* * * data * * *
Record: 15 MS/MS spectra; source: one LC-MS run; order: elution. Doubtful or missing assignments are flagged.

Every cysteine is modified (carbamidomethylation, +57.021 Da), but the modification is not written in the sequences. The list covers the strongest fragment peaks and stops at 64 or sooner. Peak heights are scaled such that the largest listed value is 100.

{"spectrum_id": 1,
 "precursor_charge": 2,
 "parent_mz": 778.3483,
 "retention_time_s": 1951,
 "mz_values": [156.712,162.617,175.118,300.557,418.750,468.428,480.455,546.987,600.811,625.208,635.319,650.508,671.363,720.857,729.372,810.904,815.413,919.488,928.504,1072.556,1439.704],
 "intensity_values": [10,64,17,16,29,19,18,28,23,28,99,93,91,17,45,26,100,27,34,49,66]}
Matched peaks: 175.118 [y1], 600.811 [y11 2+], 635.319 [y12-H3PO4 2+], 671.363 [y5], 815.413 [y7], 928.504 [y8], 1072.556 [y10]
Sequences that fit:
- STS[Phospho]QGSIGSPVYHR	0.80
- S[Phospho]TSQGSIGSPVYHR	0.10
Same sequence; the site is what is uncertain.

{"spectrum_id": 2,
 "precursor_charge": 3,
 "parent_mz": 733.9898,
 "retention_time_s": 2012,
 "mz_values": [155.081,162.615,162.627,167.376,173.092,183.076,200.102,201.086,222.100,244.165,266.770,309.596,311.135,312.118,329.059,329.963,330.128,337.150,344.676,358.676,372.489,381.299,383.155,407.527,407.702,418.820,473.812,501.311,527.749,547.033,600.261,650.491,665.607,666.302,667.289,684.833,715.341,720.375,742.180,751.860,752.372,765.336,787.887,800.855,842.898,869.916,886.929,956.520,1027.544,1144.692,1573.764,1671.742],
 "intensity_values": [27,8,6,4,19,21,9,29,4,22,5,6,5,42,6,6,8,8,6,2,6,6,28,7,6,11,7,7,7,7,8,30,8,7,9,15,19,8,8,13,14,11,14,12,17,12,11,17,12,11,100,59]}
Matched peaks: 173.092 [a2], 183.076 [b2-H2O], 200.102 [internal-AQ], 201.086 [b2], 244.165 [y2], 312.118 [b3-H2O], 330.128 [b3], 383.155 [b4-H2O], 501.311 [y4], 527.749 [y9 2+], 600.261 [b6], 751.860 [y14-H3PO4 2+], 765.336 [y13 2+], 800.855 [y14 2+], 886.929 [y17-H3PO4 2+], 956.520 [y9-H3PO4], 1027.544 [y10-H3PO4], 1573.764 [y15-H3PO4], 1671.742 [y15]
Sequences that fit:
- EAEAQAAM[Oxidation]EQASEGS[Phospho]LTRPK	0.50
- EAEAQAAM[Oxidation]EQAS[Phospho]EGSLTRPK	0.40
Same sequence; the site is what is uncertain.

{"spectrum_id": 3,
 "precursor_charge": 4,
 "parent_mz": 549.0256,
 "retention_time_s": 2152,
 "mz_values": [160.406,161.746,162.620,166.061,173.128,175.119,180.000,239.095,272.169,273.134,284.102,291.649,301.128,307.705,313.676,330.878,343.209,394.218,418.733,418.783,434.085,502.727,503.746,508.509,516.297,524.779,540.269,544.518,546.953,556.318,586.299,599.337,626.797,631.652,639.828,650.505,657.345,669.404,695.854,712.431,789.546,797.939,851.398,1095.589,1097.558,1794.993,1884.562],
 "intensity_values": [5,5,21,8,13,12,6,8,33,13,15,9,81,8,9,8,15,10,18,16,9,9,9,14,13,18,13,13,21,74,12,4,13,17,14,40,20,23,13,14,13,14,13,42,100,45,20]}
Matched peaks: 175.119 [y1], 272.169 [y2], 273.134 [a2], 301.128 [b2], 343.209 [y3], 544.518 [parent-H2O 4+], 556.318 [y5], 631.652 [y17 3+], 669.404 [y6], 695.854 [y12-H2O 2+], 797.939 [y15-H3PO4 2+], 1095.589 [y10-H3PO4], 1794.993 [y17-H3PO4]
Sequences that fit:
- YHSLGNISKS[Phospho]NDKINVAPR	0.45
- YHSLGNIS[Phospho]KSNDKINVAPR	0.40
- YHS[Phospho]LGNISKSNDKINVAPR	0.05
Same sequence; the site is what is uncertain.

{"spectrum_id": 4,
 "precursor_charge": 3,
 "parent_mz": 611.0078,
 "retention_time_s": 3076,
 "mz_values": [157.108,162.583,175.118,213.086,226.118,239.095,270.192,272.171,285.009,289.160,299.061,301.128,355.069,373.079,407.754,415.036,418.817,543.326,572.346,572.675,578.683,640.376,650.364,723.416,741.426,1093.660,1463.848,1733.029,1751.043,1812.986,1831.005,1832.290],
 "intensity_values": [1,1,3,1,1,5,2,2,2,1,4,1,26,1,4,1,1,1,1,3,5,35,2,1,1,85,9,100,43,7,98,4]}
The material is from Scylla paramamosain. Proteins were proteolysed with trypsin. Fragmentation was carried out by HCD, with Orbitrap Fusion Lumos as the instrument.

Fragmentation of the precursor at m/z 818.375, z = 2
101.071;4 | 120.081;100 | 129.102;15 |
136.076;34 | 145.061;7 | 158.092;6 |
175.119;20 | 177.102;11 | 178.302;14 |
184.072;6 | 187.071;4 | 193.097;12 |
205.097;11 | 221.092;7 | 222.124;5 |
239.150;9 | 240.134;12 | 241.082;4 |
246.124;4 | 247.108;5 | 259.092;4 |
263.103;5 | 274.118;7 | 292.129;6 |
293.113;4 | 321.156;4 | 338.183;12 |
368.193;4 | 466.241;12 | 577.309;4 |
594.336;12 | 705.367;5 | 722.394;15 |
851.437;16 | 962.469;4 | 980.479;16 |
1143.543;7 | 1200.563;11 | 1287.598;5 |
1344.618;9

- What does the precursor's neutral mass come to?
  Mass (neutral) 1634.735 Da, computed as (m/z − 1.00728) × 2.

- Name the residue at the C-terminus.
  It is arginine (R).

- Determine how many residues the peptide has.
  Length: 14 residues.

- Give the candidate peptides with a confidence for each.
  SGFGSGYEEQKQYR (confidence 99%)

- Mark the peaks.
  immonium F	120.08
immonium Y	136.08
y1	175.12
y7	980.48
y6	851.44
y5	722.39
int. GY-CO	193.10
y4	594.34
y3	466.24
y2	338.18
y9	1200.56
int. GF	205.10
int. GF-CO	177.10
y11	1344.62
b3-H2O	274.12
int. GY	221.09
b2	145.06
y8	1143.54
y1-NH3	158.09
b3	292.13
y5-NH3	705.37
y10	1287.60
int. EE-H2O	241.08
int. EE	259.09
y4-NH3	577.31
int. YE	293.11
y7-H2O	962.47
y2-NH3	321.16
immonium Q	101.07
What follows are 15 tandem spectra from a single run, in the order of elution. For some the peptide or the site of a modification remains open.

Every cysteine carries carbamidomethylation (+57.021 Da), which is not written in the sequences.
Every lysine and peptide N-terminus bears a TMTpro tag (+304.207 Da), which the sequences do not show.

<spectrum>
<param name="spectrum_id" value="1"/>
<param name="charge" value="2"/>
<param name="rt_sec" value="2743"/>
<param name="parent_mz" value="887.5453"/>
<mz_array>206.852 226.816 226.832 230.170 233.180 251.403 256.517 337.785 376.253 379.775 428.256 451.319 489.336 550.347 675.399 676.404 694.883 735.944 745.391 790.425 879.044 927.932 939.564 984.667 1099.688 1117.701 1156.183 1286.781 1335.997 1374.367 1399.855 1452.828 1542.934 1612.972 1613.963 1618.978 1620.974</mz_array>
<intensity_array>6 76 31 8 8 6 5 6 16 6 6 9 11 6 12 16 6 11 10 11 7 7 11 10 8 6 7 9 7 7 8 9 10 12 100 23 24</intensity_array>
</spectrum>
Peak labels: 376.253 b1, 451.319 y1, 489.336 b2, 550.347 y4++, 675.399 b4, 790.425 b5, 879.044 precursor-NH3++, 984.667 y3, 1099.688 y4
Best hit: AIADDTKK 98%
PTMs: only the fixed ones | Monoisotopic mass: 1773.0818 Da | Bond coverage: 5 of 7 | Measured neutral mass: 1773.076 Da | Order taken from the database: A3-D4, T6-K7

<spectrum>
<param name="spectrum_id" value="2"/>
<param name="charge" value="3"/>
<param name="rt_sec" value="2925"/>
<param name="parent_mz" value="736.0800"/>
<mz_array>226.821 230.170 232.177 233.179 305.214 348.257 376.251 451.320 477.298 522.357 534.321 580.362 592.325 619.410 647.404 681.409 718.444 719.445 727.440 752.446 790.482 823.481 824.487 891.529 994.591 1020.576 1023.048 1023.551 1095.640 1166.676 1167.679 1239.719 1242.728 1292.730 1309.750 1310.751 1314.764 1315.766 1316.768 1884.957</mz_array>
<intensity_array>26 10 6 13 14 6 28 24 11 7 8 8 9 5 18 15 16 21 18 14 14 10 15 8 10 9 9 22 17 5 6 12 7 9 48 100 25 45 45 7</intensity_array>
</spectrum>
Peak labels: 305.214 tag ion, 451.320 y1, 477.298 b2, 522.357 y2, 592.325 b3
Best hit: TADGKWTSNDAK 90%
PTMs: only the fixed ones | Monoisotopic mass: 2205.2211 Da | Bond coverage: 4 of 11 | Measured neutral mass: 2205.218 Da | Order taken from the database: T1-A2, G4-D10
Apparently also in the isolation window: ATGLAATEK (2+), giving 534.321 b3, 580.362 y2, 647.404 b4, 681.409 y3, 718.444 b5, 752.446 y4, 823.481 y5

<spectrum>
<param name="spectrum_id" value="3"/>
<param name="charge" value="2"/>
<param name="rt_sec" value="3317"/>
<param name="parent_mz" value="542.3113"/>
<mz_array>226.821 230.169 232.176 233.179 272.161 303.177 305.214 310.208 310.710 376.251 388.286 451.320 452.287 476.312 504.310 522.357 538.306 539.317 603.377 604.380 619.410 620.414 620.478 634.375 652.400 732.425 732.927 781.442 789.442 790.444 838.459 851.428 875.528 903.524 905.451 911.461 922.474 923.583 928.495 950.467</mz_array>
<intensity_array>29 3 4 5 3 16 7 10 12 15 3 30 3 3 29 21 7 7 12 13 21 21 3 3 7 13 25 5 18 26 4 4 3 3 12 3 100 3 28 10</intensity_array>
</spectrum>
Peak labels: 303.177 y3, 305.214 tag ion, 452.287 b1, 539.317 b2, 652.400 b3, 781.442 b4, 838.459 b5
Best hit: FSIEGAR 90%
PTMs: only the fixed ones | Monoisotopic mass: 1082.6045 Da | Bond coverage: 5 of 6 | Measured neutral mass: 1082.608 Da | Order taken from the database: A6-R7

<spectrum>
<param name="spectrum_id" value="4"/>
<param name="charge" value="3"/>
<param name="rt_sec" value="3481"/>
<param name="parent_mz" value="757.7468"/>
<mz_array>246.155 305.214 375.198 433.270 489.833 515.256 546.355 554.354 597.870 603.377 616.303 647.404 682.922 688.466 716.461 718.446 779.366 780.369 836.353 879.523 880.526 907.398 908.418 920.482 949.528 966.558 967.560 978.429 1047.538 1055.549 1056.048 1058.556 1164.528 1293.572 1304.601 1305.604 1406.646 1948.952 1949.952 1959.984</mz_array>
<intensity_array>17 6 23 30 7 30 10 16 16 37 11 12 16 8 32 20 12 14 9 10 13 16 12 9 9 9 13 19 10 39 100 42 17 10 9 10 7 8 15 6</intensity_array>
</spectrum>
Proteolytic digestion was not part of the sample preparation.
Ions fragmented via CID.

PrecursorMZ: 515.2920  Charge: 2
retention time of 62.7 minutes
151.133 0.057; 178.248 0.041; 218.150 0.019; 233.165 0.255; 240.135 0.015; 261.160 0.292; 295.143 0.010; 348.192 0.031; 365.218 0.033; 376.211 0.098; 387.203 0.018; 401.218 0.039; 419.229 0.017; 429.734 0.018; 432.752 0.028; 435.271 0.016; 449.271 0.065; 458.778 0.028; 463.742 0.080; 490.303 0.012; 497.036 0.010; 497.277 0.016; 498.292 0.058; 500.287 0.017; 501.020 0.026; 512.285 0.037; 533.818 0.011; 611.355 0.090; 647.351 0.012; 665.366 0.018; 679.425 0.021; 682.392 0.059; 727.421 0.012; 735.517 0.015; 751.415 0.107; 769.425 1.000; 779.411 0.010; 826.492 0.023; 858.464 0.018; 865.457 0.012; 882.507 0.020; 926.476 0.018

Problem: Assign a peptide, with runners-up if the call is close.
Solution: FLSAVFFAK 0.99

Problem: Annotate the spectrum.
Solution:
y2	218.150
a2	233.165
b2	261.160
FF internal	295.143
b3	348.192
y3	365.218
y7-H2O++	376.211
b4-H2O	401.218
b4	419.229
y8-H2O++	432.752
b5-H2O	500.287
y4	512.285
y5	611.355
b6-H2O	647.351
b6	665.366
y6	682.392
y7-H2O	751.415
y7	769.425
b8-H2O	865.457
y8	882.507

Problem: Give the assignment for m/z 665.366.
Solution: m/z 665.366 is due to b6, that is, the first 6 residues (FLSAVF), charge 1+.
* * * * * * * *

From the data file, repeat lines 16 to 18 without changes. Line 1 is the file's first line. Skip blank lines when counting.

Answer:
 "parent_mz": 733.9898,
 "retention_time_s": 2012,
 "mz_values": [155.081,162.615,162.627,167.376,173.092,183.076,200.102,201.086,222.100,244.165,266.770,309.596,311.135,312.118,329.059,329.963,330.128,337.150,344.676,358.676,372.489,381.299,383.155,407.527,407.702,418.820,473.812,501.311,527.749,547.033,600.261,650.491,665.607,666.302,667.289,684.833,715.341,720.375,742.180,751.860,752.372,765.336,787.887,800.855,842.898,869.916,886.929,956.520,1027.544,1144.692,1573.764,1671.742],